Thousands of mourners buried slain Afghan peace negotiator Burhanuddin Rabbani yesterday amid chaotic scenes that undercut calls from President Hamid Karzai to pursue reconciliation with the Taliban.

Angry Rabbani supporters threw stones at government vehicles at the burial site in Kabul and chanted “Death to America, death to Pakistan, death to Mr Karzai” before being dispersed by guards who fired warning shots into the air.

As he was buried on top of a hill overlooking Kabul, thousands of people jostled around the coffin waving black flags and placards and continuing to shout slogans alleging a range of conspiracies over the assassination.

Kabul police deployed thousands of extra officers in a lockdown which aimed to prevent further insurgent strikes in the city following Mr Rabbani’s death and last week’s 19-hour attack targeting the US embassy.

A key Tajik ally of Pashtun Karzai, Mr Rabbani was a leader of the mujahedeen who fought the Soviet invasion in the 1980s and the Taliban in the 1990s before becoming Afghan President during the 1992-1996 civil war.

Mr Karzai made him chairman of the High Peace Council last year.

He was assassinated at home in Kabul on Tuesday by a bomber who hid explosives in his turban and who had purported to be a peace emissary from the Taliban leadership.

Mr Rabbani was the most senior figure killed in Afghanistan since the 2001 US-led invasion and his death leaves the government looking more vulnerable than ever.

The chaos at the burial site was in stark contrast to the quiet atmosphere at the heavily fortified presidential palace where hundreds of diplomats and officials earlier filed past the body to pay their respects as it lay in state.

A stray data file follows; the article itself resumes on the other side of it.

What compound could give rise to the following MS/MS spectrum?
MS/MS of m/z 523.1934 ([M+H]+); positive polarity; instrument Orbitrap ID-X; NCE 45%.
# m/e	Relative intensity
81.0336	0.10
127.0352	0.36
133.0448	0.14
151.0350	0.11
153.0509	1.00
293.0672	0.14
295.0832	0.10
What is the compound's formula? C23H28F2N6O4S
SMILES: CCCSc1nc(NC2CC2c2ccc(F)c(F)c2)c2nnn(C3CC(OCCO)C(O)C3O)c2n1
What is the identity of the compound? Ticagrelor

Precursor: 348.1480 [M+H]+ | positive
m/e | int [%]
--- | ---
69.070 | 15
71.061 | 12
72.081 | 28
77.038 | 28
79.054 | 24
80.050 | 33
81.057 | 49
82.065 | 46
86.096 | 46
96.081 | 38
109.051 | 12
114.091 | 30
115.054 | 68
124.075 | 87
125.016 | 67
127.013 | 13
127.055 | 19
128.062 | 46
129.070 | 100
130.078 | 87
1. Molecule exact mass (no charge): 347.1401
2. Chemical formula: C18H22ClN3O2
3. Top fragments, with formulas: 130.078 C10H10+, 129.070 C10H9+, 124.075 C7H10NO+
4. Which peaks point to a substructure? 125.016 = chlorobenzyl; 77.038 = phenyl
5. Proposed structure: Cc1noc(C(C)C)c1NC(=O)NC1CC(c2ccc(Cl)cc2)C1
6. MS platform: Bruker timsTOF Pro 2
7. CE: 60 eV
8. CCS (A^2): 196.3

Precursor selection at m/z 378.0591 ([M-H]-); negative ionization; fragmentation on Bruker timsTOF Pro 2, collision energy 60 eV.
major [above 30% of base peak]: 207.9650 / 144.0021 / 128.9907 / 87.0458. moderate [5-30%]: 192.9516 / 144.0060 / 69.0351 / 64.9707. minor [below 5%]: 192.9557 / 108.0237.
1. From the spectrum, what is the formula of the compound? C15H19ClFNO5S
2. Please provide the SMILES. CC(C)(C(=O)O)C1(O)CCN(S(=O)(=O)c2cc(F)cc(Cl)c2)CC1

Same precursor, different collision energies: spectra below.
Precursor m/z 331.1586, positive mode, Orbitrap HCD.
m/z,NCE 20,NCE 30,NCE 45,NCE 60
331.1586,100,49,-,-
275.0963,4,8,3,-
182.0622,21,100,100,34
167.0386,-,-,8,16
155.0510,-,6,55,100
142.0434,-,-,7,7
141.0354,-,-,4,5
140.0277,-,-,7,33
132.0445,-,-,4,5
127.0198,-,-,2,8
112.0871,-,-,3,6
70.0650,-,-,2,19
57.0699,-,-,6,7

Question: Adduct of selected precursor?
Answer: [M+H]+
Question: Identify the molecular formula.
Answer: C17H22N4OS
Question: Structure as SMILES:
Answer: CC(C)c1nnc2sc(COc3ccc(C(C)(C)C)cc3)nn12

The President, who did not attend the burial, insisted the murder would not derail efforts to reach out to insurgents.

“The blood of the martyred (Rabbani) and other martyrs of freedom requires us to continue our efforts until we reach peace and stability,” Mr Karzai said.

“We will continue our efforts to reach peace which was the wish of martyred ustad (professor) but at the same time, we consider it as our responsibility to fight the enemies of peace with determination.”

He referred to insurgents as “deceived sons of this country”. But Mr Rabbani’s supporters insisted that attempts to talk to the Taliban must stop and called for revenge.

Afghanistan’s former intelligence chief Amrullah Saleh, a Tajik, urged them to take to the streets.

“This government is not taking responsibility for the shedding of our peoples’ blood,” he said after the burial.“The government doesn’t have the right to talk with enemies anymore. Nothing will come of so much talking.”

Enayatullah, a Tajik university student, added: “We are all grieving, people here have lost a great leader.

“We vow to take the revenge for Burhanuddin Rabbani. We also demand that the government detain those behind the killing.

“We want those who organised this meeting (Rabbani’s ultimately fatal meeting with the turban bomber) to be put on trial, even if they are members of the High Peace Council.”

Analyst Ahmad Saeedi warned that, following the death, there was a danger that powerful Tajiks would stop supporting peace efforts, and Mr Karzai’s government.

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